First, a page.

Silicone face masks used for theft spark debate on sales and regulation
Published: Jul 02, 2024 12:50 AM
Photo: VCG

Photo: VCG

The illegal use of a silicone face mask by a man has sparked public discussion in China. There is a growing call for stricter regulation and oversight of the sale and use of silicone face masks on Chinese e-commerce platforms.

A man used a silicone face mask to disguise himself as an elderly person and broke into four homes, stealing over 100,000 yuan ($14,000) worth of valuables. After residents reported the thefts, the police in East China's Shanghai arrested the suspect and recovered all the stolen goods the next day, according to Legal Daily's report on Monday.

On several e-commerce platforms, there are no results when searching for "human skin mask." However, using alternative keywords like "silicone mask" reveals numerous products.

The masks sell for prices ranging from tens to thousands of yuan, with high-end masks available for customization. Sellers informed the Global Times that cheaper masks often fail facial recognition due to poor craftsmanship and are mainly for entertainment.

However, some masks priced up to tens of thousands of yuan can pass certain low-sensitivity recognition machines, according to some sellers. "Custom masks can be made from photos, a service not mentioned on the product description pages," a seller told the Global Times on Monday.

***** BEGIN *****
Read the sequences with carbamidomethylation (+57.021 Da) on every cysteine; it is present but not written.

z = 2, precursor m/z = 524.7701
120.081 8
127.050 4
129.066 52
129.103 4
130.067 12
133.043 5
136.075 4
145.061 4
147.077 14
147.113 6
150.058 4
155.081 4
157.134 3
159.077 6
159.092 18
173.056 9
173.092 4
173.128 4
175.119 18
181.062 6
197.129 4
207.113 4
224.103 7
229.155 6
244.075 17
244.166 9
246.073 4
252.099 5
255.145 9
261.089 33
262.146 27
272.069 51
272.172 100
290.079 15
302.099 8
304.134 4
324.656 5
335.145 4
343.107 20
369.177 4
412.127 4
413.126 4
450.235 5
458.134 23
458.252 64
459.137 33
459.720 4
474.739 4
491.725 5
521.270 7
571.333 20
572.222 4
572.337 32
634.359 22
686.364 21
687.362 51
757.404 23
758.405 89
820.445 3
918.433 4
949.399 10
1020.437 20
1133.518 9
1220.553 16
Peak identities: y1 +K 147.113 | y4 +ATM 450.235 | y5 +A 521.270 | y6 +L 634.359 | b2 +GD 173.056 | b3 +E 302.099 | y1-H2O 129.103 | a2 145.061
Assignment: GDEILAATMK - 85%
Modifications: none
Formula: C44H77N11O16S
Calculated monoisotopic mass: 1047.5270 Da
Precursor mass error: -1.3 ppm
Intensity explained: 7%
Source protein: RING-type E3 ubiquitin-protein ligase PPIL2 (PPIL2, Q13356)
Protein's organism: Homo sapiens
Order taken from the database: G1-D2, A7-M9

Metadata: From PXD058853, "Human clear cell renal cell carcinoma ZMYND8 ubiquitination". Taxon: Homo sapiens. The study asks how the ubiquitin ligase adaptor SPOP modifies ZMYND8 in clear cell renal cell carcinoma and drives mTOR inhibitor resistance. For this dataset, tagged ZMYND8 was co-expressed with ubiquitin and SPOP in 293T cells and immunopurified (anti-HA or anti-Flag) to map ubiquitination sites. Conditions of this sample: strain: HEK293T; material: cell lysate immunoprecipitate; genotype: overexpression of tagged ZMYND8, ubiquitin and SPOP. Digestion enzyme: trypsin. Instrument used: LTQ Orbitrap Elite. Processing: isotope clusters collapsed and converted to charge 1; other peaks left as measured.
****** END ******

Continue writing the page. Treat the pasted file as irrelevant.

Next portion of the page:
"You can send us 3D scan dimensions, or provide photos, head and facial measurements, and 360-degree face photos," another seller told the Global Times. This means customers can simply provide photos or 3D scan data to get a realistic mask.

About 10 sellers said that no identity information or explanation of purpose is needed on any platforms, but most purchases are non-refundable.

Silicone face masks are made from special silicone or similar materials. Initially designed for film and theater, these masks also cater to individuals seeking to cover scars or restore their appearance. Generally, the higher the price, the more realistic the mask, according to industry observers. Police in various regions have warned that criminals are increasingly using silicone face masks to disguise themselves.

"Using others' pictures without agreements to make the masks infringes on portrait rights. However, despite their misuse for criminal activities, it is difficult to ban these products due to their legitimate uses, such as scar coverage and theatrical performances," Zhao Zhanling, a lawyer from Beijing JAVY Law Firm, told the Global Times on Monday.

Furthermore, Zhao strongly encourages e-commerce platforms to enhance their oversight and rigorously vet sellers of such items.

Global Times